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Clay v. Commonwealth

Supreme Court of Virginia
Jun 8, 2001
262 Va. 253 (Va. 2001)

Summary

holding victim's statements were admissible under state of mind exception to show gun was not accidentally fired

Summary of this case from State v. Aesoph

Opinion

Record No. 002112.

June 8, 2001.

Present: Carrico, C.J., Lacy, Hassell, Keenan, Koontz, and Kinser, JJ., and Stephenson, S.J.

Defendant was tried for first degree murder arising from his shooting of his wife with a shotgun. His defense was that the discharge of the weapon was accidental. At trial, certain threats the defendant made to the victim were recounted, and witnesses were allowed to testify to statements of the victim prior to the day of the murder, expressing her fear of defendant and her plan to move out of the family home. This evidence was received by the trial court under the state of mind exception to the hearsay rule. In another ruling, the trial court excluded the testimony of one witness proffered by the defendant to show that defendant was somber, quiet and cooperative after the event. Defendant was convicted, and the Court of Appeals, sitting en banc, affirmed. Defendant appeals.

1. Defendant was charged with first-degree murder. Therefore, the Commonwealth had the burden of proving that he killed his wife and that the killing was willful, deliberate, and premeditated.

2. Generally, statements made by a crime victim that show the victim's state of mind are admissible as an exception to the hearsay rule, provided the statements are relevant and probative of some material issue in the case.

3. Evidence is relevant if it tends to prove or disprove, or is pertinent to, matters in issue.

4. While it is difficult to reconcile the conflicting cases as to when a victim's statements are relevant, much must be left to the trial court's discretion. There seems to be substantial agreement, however, that a victim's statements regarding fear of the accused are admissible to rebut claims by the defense of self-defense, suicide, or accidental death.

5. Here, when the victim's state of mind regarding her fear of defendant is viewed in the light of the other facts and circumstances of the case, it cannot be said that the trial court abused its discretion in admitting evidence of her statement. Defendant placed his intent at issue, claiming that the victim's death was accidental. Thus, the victim's expressed fear of defendant, coupled with his threats to kill her, was relevant and probative of a material issue in the case; i.e., whether the killing was willful and deliberate.

6. When a federal constitutional error is involved, a reviewing court must reverse the judgment unless it determines that the error is harmless beyond a reasonable doubt.

7. In Virginia, it has not previously been decided what standard applies where, as here, a federal constitutional error is not involved. In determining that standard, which is a matter of state law, guidance is provided by Virginia's harmless-error statute, which provides that when it plainly appears from the record and the evidence at trial that the parties have had a fair trial on the merits and substantial justice has been reached, no judgment shall be reversed for any defect, imperfection, or omission in the record, or for any other error committed on the trial.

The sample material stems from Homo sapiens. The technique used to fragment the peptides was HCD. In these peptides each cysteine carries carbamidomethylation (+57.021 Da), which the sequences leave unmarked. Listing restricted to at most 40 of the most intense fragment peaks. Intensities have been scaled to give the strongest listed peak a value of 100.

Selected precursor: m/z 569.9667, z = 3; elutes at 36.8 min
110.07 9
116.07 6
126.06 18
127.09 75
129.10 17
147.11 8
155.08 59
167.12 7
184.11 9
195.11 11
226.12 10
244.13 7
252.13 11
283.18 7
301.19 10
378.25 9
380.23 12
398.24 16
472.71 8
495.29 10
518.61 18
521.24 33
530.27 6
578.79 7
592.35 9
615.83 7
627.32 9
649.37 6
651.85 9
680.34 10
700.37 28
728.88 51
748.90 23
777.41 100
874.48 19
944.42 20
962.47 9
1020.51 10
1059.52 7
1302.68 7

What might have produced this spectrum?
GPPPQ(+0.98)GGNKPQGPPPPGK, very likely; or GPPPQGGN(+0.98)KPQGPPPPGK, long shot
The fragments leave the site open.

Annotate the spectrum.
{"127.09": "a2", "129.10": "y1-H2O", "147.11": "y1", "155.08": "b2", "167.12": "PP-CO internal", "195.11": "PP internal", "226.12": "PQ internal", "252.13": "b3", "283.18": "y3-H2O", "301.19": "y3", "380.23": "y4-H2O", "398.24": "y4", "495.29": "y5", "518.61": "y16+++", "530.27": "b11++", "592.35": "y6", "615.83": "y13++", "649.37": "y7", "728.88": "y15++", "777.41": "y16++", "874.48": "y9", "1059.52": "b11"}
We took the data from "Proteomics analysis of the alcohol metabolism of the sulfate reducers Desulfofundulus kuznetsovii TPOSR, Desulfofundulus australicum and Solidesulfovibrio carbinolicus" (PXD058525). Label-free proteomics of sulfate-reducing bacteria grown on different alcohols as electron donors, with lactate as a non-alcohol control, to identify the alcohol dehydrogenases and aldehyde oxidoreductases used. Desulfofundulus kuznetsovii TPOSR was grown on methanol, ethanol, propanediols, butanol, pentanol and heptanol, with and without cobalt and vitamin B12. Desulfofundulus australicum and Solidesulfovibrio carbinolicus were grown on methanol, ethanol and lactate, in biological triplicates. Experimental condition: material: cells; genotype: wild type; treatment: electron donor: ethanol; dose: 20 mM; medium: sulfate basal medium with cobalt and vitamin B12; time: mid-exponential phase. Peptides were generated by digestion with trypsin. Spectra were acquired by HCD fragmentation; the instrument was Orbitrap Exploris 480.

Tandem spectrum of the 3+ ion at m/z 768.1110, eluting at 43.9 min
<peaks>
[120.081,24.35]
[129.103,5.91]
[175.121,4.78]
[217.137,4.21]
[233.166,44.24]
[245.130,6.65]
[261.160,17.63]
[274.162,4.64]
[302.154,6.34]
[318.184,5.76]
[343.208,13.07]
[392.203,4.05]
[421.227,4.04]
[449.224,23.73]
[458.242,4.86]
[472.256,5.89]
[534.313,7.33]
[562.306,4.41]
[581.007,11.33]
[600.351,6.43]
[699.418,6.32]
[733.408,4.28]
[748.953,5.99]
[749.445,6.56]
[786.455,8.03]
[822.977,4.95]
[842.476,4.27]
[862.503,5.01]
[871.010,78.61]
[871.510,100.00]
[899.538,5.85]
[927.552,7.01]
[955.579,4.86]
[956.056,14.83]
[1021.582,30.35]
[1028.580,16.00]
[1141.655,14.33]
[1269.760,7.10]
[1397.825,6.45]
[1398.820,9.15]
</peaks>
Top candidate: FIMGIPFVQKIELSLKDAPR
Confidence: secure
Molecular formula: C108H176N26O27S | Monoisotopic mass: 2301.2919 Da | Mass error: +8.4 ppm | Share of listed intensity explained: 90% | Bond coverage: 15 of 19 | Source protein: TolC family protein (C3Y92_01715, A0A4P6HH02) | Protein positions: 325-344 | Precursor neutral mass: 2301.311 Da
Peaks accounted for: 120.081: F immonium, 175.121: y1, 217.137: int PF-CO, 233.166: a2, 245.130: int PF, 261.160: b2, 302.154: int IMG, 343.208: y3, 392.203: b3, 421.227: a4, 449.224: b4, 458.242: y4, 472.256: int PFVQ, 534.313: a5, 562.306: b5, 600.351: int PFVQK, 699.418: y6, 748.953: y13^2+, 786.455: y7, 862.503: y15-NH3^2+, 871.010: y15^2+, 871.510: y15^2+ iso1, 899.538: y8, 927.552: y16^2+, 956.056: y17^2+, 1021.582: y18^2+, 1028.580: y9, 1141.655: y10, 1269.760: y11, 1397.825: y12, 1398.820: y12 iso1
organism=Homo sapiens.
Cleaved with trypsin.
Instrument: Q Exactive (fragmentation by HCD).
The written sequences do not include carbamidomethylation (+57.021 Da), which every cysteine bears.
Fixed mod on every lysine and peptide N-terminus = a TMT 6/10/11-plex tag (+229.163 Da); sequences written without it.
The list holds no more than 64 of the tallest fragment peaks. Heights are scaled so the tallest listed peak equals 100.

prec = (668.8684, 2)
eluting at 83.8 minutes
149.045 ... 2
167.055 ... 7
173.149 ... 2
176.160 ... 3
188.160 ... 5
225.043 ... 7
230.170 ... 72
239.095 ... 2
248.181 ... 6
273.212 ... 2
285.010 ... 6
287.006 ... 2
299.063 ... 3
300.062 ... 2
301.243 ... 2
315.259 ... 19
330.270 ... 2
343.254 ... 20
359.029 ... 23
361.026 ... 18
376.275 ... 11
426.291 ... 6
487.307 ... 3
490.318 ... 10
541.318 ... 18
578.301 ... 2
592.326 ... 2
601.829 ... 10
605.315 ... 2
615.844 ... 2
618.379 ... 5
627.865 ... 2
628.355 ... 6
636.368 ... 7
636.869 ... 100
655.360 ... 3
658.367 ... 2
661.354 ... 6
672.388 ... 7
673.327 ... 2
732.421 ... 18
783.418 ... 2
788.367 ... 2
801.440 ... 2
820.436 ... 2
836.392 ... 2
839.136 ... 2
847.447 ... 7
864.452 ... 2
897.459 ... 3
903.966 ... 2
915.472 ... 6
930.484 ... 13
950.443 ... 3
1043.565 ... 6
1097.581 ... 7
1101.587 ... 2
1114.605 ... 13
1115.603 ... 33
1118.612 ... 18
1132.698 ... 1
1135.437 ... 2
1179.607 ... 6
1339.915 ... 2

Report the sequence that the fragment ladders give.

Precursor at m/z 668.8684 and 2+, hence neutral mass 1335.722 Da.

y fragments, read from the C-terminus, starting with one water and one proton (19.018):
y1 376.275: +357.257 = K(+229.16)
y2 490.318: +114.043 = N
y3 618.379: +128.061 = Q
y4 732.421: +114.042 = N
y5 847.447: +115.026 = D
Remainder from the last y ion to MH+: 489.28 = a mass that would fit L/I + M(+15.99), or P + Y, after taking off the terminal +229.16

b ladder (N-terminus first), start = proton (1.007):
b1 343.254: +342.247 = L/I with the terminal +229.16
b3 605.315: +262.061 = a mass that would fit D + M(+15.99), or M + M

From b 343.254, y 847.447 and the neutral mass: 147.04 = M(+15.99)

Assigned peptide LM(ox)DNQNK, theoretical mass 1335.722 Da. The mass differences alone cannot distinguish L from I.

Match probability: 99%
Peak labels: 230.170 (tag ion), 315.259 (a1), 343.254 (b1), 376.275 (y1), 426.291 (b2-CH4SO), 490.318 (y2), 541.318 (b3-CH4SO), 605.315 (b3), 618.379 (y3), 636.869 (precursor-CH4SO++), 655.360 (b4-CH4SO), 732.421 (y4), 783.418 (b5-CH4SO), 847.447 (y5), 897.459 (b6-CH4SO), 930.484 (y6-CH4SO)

8. Code § 8.01-678 has been applied in criminal as well as civil cases. In a criminal case, it is implicit that, in order to determine whether there has been a fair trial on the merits and whether substantial justice has been reached, a reviewing court must decide whether the alleged error substantially influenced the jury. If it did not, the error is harmless.

9. The federal harmless error standard which is similar in substance to Code § 8.01-678, the Virginia harmless error statute, provides that a reviewing court shall give judgment after an examination of the entire record before the court, without regard to technical errors, defects, or exceptions which do not affect the substantial rights of the parties.

10. The federal test for non-constitutional harmless error provides that if, after all is said and done, the conviction is sure that the error did not influence the jury, or had but slight effect, the verdict and judgment should stand. But if one cannot say, with fair assurance, after pondering all that happened without stripping the erroneous action from the whole, that the judgment was not substantially swayed by the error, it is impossible to conclude that substantial rights were not affected. If so, or if one is left in grave doubt, the conviction cannot stand.

11. The federal harmless-error test is adopted and will be applied in the present case in the light of Code § 8.01-678.

12. Applying the harmless-error test in the light of Code § 8.01-678, it can be said with fair assurance, after pondering all that happened without stripping the erroneous action from the whole, that it plainly appears that defendant has had a fair trial and the verdict and the judgment were not substantially affected by the exclusion of the testimony. The evidence, especially that of the firearms expert, overwhelmingly proved that the gun was not fired accidentally. Therefore, any error in this case is harmless, and the judgment of the Court of Appeals.

Appeal from a judgment of the Court of Appeals of Virginia.

Affirmed.

J. William Watson, Jr. ( Watson Nelson, on brief), for appellant.

Leah A. Darron, Assistant Attorney General ( Mark L. Earley, Attorney General, on brief), for appellee.


In this appeal, we determine whether the trial court committed reversible error in (1) allowing certain evidence under the state-of-mind exception to the hearsay rule and (2) excluding certain testimony of a deputy sheriff.

I

Robert Lewis Clay was indicted in the Circuit Court of Halifax County for the first-degree murder of his wife, Joy Clay, in violation of Code § 18.2-32, and for using a firearm in the commission of murder, in violation of Code § 18.2-53.1. A jury found Clay guilty of second-degree murder and fixed his punishment at 40 years' imprisonment. The jury also found Clay guilty of the firearm offense and fixed his punishment at imprisonment for three years, as prescribed by Code § 18.2-53.1. Following a sentencing hearing, the trial court sentenced Clay in accordance with the jury's verdict.

Clay appealed, and a panel of the Court of Appeals affirmed the convictions. Clay v. Commonwealth, 30 Va. App. 650, 519 S.E.2d 393 (1999). Thereafter, the Court of Appeals granted Clay a rehearing en banc, and the full Court also affirmed Clay's convictions. Clay v. Commonwealth, 33 Va. App. 96, 531 S.E.2d 623 (2000). We awarded Clay this appeal.